Moderation – The Un-Coolest Word

DTR114681 The Wedding Dance, c.1566 (oil on panel) by Bruegel, Pieter the Elder (c.1525-69); 119.3x157.4 cm; Detroit Institute of Arts, USA; City of Detroit Purchase; PERMISSION REQUIRED FOR NON EDITORIAL USAGE; Flemish, out of copyright PLEASE NOTE: The Bridgeman Art Library works with the owner of this image to clear permission. If you wish to reproduce this image, please inform us so we can clear permission for you.

Pieter Breughel the Elder – The Wedding Dance


Yesterday I did the weekend warrior thing. I left the house at 7:15 for a two hour beach walk at high tide – 7 or so miles of slogging through a painful mixture of shell fragments, wet-cement sand, and a stiff headwind. I don’t think I even looked at the ocean. Then I met Lisa for another hour on another beach, doing upper body band exercises in her driveway as I waited for her to come out…


I went back to the house and while I binge watched Netflix on my laptop, I ate pigs in a blanket cold – those high calorie, high satisfaction bite-sized morsels made of cocktail sausages and crescent-roll dough –  and then a sampling of everything else in the various cupboards, drawers and refrigerator compartments. Exactly erasing all the good I had done for my body earlier: I should have just stayed in bed.  What is it with me and my complete inability to moderate my behavior? From inappropriate drinking to binge eating to exercise extremes, I am a hopeless glutton for over-indulgence.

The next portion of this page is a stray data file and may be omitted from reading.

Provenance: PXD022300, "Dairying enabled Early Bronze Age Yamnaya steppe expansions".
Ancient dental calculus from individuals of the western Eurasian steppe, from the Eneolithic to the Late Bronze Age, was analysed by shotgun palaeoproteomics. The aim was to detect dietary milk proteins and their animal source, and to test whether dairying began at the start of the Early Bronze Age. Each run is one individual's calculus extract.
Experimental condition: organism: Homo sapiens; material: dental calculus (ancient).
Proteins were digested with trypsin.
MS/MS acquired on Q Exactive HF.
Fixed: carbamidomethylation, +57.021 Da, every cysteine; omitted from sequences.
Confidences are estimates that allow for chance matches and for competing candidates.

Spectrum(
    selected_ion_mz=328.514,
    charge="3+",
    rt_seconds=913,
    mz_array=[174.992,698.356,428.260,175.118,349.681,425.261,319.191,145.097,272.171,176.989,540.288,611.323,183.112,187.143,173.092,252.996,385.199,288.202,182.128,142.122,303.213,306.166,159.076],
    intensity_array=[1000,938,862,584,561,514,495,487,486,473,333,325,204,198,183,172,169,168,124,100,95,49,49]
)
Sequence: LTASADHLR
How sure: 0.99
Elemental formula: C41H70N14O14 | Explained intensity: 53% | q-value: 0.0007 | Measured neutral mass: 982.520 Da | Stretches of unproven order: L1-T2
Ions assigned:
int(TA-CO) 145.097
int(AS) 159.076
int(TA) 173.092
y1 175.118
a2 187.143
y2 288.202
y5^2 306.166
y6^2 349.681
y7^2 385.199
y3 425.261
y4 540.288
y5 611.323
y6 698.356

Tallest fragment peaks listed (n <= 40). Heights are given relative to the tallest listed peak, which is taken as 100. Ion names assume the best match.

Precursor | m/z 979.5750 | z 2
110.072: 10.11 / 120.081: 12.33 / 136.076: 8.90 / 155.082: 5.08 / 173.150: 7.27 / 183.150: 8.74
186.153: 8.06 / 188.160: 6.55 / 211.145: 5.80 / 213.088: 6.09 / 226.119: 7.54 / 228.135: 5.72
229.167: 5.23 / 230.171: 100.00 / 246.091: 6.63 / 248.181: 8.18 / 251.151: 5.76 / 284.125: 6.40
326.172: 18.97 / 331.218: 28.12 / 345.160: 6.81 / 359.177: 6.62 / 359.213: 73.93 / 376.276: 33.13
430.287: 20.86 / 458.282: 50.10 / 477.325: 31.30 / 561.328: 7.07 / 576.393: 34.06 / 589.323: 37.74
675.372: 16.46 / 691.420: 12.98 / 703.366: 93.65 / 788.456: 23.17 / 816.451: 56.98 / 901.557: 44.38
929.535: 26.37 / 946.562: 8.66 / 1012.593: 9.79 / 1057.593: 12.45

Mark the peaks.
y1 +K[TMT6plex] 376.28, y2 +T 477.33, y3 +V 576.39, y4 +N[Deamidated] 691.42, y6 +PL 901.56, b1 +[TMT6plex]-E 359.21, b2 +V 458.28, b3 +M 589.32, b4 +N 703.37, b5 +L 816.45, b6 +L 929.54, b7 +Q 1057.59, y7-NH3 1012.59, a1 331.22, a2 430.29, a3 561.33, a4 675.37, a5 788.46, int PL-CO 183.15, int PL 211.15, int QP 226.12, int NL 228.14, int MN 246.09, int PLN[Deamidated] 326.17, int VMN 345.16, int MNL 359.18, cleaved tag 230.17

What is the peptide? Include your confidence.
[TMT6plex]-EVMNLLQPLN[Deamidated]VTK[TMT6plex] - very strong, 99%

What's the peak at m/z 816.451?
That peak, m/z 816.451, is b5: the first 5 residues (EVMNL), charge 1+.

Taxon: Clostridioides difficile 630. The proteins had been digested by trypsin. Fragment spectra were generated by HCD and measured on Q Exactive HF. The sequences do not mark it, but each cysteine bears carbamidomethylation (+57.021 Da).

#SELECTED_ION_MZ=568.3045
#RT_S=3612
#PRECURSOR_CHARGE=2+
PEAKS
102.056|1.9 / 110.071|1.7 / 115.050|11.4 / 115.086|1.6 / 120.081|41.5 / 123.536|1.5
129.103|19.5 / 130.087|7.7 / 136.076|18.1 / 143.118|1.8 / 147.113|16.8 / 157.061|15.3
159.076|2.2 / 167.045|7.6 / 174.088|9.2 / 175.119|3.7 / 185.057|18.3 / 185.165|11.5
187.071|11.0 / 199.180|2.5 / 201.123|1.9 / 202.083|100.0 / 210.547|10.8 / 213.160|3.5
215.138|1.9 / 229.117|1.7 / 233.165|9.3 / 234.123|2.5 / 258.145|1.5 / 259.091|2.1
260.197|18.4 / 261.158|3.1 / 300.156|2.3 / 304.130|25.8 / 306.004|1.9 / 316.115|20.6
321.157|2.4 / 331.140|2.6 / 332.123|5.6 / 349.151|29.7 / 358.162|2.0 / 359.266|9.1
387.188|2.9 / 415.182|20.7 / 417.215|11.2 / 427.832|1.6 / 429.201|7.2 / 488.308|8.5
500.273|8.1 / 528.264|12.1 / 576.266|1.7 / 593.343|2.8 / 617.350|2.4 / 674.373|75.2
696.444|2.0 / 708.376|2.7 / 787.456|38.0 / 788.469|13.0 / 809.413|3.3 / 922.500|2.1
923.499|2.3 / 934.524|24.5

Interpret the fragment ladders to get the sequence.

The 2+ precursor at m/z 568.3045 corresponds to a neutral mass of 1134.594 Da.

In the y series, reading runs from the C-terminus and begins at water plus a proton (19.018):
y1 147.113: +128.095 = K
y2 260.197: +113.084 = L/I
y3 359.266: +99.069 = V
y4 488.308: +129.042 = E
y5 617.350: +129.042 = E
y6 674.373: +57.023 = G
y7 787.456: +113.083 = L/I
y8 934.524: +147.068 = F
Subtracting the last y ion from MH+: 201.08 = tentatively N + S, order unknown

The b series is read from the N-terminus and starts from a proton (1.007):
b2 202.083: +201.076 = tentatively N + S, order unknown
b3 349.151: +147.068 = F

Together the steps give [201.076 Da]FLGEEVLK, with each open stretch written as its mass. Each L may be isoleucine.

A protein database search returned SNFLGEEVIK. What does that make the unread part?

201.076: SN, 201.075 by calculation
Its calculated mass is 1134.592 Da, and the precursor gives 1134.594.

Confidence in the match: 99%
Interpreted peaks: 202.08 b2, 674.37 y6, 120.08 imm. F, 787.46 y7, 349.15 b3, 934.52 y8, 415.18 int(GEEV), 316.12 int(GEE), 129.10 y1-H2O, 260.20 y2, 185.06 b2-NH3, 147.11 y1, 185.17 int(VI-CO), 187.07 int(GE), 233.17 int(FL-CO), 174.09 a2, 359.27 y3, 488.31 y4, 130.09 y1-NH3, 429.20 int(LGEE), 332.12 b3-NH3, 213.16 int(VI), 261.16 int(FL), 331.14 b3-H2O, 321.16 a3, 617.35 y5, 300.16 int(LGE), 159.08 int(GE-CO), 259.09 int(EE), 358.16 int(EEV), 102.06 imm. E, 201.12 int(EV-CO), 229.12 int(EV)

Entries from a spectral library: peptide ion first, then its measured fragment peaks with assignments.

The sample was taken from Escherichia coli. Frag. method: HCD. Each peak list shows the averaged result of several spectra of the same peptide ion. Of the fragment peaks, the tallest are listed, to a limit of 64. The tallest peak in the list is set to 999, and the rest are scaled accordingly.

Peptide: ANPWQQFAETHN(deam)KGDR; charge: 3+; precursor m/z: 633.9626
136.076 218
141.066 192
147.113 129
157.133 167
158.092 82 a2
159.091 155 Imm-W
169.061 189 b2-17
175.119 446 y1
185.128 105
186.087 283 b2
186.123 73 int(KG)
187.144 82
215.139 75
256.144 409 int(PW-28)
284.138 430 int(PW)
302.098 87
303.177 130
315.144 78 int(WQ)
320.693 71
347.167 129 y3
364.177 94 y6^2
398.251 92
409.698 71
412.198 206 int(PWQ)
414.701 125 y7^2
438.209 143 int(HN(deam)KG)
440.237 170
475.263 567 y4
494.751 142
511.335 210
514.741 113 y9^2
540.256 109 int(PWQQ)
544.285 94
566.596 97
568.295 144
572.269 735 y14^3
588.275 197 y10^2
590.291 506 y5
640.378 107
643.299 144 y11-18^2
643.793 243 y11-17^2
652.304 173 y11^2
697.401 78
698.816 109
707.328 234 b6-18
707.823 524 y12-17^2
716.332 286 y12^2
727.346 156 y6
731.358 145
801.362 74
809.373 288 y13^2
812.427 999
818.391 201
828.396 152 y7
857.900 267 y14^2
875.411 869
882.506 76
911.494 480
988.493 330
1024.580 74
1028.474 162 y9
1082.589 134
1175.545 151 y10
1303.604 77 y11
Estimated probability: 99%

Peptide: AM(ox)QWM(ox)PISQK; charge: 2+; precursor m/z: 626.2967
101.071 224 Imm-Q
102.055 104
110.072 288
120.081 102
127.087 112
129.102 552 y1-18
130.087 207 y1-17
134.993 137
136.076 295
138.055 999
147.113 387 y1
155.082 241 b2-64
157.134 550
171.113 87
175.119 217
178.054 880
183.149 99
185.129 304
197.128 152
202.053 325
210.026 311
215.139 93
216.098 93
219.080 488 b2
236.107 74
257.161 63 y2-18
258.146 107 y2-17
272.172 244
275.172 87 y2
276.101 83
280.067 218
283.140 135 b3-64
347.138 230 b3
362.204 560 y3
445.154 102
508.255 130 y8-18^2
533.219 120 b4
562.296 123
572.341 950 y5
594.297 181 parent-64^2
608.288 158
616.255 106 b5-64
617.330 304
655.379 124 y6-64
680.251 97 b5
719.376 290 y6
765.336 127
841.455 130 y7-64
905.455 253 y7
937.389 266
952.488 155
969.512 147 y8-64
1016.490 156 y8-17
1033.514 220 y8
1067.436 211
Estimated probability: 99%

Think about it – in the year 2015 “moderation” is kind of an ugly word. Even its usage has decreased drastically since the 1800s. Like Veruca in Willy Wonka’s chocolate factory, we have no use for the word “moderate”. We want it all. And we want it, “NOW!”


Use over time for: moderation



It’s no excuse I know, and I feel a little queasy and sore (and chagrined) this morning from my mixture of overindulgences, but is it possible that the un-coolness of self-restraint could be one of the reasons for the steep rise in binge drinking in the past ten years?


In an article from NBC News titled “Americans are Drinking More – A Lot More” Maggie Fox attributes the following factors to the 17% rise in over-drinking in the U.S. since 2005:

  • Socio-economic factors;
  • availability;
  • and social norms.


I’m adding the “I want it NOW” factor. I don’t suppose we will start saying, “Oh my God, my weekend was so self-disciplined and temperate – it was amazing…” anytime soon. I am not even sure I want a life of unabridged moderation. But I do think the gimme, gimme of our modern lives is a trap. And that overindulgence is a sign of the times.


Today I’m not drinking because I am self-restrained.


How come you’re not drinking?